TerraSelvaggia is an Italian eco-anarchist paper, which made this interview with Russian Campaign to Defend Khimki Hostages last September. Paper issue came up some time ago after the usual delays, so now it is time for online publication. Keep in mind, that this interview reflects the situation in Russian society last September – before the recent massive protest against election fraud. Now much has changed since then, but much is still the same. Enjoy!
For the beginning, about us, so that you know from which perspective we are talking.
S2W is an anarchist, participator of the Autonomous Action and “Campaign to Defend Khimki Hostages”. Yaroslav Nikitenko is an eco-activist, who campaigns for the Khimki forest amongst other issues. We both write in personal capacity only. “Campaign to Defend Khimki Hostages” is (was) an initiative separate from the general Khimki forest campaign, although Campaign to Defend Khimki Hostages cooperates closely with the forest campaign.
Which is the current situation of the struggle in Khimki and the situation of those who have been hit by repression?
S2W: With the forest, situation is unfortunate, but with those who have been hit by repression, it is not so bad.
While writing this, forest has been cut from whole length of the Khimki forest, and engineering works of the road construction are underway, while logging is proceeding to North-West direction.
Of course there is still a lot of forest that could be saved, as when road has been built, developers will target the area surrounding the road during years to come.
As for the repression, Alexey Gaskarov got charges dropped against him, and he is currently pursuing for compensations for time spent in jail. Maxim Solopov got a probational sentence, which could be claimed as a victory as well, although Maxim will appeal against his sentence. Brother of Maxim, Denis, has was granted asylum status in Netherlands, and is currently living there. So we have passed the most urgent problems with the people who have been persecuted for the radical demonstration at the Khimki city administration last year. So Campaign to Defend Khimki Hostages is now dormant, but we will of course wake it up if new arrests or repressions emerge.
Yaroslav Nikitenko: Now the construction is in progress. People organised in a camp in the Khimki forest and every day they come to stop works. Activists often got beaten by private security protecting the loggin, police is inactive. While they are not able to stop the construction, they are slowing that significantly. However, the clearing for the route will be only percents of the whole forest area. The most danger comes from the existing route with its noise, chemical pollution, killing of animals, logging is not the main problem. The road will not be constructed in less than 3 years, that's why it is very likely to stop the project during that time due to the possible rapid changes in Russian economical and political situation. A possible crisis may halt all construction, as due to the tremendous corruption Russian budget is getting poorer and poorer.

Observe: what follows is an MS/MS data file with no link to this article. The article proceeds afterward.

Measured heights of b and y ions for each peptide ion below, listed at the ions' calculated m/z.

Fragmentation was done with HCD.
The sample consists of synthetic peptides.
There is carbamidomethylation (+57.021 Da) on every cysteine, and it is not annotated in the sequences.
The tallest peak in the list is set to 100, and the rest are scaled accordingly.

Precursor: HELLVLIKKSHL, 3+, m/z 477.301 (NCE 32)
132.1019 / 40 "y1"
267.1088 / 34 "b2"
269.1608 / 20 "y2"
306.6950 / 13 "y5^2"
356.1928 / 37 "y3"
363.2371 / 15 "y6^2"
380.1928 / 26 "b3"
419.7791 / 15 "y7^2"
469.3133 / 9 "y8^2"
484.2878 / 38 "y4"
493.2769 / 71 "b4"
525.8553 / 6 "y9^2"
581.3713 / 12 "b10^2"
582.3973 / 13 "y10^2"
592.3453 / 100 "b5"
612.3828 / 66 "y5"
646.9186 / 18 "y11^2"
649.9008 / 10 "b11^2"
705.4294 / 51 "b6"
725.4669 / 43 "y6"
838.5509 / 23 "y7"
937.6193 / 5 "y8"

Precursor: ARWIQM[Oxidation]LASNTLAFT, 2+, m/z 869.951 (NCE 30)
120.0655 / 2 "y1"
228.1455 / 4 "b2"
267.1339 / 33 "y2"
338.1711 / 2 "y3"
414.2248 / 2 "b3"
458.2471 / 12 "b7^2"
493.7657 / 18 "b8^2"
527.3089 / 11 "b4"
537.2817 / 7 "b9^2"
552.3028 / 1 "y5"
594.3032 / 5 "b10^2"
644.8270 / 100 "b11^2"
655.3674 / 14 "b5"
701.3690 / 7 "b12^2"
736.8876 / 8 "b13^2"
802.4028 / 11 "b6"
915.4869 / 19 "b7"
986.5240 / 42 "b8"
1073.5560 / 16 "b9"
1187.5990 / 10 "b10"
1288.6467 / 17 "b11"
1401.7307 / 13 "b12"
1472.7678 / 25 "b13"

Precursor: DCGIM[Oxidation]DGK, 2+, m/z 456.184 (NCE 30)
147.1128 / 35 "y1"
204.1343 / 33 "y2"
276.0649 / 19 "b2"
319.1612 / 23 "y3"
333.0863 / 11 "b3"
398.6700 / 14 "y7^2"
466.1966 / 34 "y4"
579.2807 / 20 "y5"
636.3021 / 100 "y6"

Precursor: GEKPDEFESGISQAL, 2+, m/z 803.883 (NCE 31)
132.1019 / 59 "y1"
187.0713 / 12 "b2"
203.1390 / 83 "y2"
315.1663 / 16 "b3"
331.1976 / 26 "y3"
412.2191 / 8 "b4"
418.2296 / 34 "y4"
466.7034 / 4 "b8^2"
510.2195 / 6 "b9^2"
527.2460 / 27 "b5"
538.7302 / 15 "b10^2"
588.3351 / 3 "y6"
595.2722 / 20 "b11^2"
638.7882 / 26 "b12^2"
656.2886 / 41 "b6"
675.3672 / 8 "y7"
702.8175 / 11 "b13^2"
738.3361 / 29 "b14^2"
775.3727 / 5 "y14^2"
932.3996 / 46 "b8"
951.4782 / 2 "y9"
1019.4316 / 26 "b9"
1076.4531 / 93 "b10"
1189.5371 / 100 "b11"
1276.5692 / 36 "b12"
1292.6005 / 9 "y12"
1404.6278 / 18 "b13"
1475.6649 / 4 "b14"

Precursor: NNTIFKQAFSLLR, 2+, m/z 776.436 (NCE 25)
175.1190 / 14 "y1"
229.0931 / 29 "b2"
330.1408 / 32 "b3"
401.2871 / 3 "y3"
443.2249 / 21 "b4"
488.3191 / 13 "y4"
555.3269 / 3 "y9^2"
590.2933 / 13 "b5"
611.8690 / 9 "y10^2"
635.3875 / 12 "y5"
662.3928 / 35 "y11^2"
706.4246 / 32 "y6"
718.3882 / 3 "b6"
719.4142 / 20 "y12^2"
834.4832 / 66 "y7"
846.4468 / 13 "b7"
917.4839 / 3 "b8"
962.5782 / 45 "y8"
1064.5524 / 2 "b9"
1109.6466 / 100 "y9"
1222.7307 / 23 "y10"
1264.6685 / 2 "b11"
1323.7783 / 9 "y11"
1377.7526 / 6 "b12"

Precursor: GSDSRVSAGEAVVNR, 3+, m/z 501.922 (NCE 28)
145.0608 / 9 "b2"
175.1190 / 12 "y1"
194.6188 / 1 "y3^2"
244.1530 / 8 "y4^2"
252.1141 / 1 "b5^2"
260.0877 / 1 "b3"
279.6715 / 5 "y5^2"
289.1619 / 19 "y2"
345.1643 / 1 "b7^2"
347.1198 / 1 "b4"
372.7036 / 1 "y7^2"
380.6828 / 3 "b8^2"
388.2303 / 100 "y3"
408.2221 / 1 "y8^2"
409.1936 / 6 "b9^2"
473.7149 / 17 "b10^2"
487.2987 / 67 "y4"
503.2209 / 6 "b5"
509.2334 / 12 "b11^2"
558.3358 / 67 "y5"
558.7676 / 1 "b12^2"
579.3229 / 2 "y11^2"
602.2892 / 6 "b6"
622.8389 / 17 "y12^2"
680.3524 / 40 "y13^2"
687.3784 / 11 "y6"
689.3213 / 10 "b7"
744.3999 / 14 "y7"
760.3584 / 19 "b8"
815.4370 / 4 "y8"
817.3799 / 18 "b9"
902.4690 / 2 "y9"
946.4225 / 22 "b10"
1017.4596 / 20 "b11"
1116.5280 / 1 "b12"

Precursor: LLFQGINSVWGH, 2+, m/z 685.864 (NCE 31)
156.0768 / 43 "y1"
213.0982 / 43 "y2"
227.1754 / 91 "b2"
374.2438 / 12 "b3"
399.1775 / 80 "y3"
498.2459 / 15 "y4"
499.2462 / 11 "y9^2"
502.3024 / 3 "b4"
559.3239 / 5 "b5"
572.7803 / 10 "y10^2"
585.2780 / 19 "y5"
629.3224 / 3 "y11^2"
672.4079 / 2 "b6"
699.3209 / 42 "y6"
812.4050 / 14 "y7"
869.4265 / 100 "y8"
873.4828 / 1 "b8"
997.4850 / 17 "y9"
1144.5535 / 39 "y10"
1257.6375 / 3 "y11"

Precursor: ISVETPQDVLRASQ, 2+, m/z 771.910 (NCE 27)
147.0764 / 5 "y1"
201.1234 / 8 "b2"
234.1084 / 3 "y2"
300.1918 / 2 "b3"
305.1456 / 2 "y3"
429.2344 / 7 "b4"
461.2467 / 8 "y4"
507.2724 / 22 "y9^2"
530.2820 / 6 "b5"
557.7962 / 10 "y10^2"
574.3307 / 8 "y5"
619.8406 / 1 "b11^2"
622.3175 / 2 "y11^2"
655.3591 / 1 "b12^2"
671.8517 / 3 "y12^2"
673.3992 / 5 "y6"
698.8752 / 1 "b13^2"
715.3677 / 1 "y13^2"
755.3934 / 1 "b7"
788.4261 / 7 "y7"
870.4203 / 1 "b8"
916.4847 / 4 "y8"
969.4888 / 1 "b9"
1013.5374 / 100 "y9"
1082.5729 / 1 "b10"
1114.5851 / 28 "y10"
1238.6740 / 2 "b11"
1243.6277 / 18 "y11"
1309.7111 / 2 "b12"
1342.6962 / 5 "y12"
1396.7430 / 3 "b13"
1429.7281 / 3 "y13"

We know that repression is right now particularly hard, we could hear that Ilya Borodaenko was killed during the eco- camp in July 2007, could you give us a general overview to better understand the level of tension in the struggle?
S2W: I do not think there is any general level of repression or tension in Russia, it is all particularities, depending on the conflict in question and local authorities.
Angarsk camp in 2007 and repression in Khimki are for sure amongst the worst cases of repression against ecological activist during the last few years. In Khimki, goons have targeted a number of critics of local administration – journalist Mikhail Beketov is still seriously disabled after being assaulted in November of 2008 and left to die, in November 2010 oppositional politician Konstantin Fetisov was seriously injured after an assault. Another journalist, Anatoli Yurov, was assaulted several times until he deceased for natural reasons last december – for example in 2008 he was stabbed 8 times in one assault. Anti-corruption activist Albert Pchelintsev was shot to mouth with a rubber bullet in 2009, other assaulted activist include Alexander Parfenov and and Vitali Kapytsev.
Recently there has been a number of arrests in Khimki connected to assault against Fetisov, arrested people used to work for the city administration – hopefully these developments help to finish with the reign of terror in this Moscow suburb. If it happens, it is for sure not only result of efforts of government authorities, but also of activists in Russia and abroad.
Which are the natural features of the Khimki forest's ecosystem? What would mean, in terms of damages to biodiversity, the highway construction project?
S2W: Khimki forest is home for a number of endangered species, listed in so called “red book”, which is a list of endangered species maintained by Russian authorities. According to Russian society for protection of birds, these include at least two bird species and 12 different plants.